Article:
“No power between heaven and earth shall make me betray my sheep for the sake of a cow. It took me eighteen years work to get my stock together. I worked twelve more years to pay off the land. My sheep have made me an independent man, and I will never bow to anyone. To have people say of me that I took the beggar’s road for hay in the spring is a disgrace I will never tolerate. And as for the cow, which was foisted on me by the Bailiff and the Women’s Institute to deprive the youngsters of their appetite and filch the best of the hay from the sheep, for her I will do only one thing.” That one thing is to kill the cow which he does quite happily.
Not all farmers, however, were like Bjartur. The original settlers had brought over dairy cattle before 1000 AD. The cattle though perhaps not as efficient users of grass as the cows, were still efficient. That was good because no grain ripened in Iceland after the Little Ice Age began. Importing grain was prohibitively expensive even for human consumption. There was no tradition of growing vegetables to feed animals. The climate made it increasingly difficult to grow vegetables and those who did or tried to were mostly Danes.
In spite of the preference for sheep, the settlers in New Iceland followed the tradition of raising dairy cows. In the New Iceland area, just outside of Gimli, the tradition is still carried on by the Narfason family. In 1915, Magnus Narfason was selling fluid milk to the City dairy in Winnipeg from a farm he established in 1897. His sons Elli and Mundi took over the farm after Magnus died in 1931. Oli Narfason, who is Elli‘s son, became involved in the farm in the late 1940s. His son Clifford took over the farm when Oli retired. Today, in 2012, that‘s 115 years of commitment to those cows that Bjartur saw as competing with his precious sheep.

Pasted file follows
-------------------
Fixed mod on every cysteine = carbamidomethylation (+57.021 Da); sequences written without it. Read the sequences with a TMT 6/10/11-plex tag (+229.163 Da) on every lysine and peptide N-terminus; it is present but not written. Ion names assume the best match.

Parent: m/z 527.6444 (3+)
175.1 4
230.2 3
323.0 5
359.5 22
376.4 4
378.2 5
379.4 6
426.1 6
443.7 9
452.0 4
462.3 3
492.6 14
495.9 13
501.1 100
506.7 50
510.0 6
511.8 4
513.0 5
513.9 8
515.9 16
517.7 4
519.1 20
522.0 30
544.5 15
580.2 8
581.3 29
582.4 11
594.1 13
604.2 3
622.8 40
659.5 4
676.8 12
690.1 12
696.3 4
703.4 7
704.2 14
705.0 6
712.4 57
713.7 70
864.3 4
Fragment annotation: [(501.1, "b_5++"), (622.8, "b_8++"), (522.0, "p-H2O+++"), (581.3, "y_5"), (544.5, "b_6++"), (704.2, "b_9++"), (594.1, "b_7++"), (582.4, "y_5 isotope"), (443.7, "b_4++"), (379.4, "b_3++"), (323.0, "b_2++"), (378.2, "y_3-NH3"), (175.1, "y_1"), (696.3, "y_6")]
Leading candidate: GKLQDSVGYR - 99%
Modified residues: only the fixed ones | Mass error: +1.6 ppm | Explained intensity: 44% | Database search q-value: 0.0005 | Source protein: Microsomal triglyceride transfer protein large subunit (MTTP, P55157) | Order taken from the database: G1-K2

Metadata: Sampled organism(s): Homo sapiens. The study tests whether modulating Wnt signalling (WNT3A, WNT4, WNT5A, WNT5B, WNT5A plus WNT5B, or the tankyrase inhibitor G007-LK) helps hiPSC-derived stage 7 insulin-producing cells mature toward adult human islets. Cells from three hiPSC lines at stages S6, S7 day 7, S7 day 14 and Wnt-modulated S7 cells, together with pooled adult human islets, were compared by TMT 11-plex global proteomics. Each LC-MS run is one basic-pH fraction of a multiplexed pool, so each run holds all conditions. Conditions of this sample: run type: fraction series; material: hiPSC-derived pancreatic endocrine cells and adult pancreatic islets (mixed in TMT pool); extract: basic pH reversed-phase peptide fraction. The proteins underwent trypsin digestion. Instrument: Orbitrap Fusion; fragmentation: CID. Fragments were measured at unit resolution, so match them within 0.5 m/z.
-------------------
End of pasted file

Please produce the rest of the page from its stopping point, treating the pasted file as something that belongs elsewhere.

My great grandfather, Ketill, after working as a labourer on the railway and in Winnipeg, saved enough money to start a large dairy business in Winnipeg in 1894. He bought a parcel of land on the N. W. Corner of Simcoe St. And Ellice Ave. What is now in the heart of the city was grazing land. He carried on business there until 1903.
Cows. Hay. Milk. Survival. A way of life. Transferred to North America. First just to provide the milk that was a staple in the diet of the Icelandic settlers but, gradually, as many settlers took other opportunities, there came the possibility of producing milk for the community.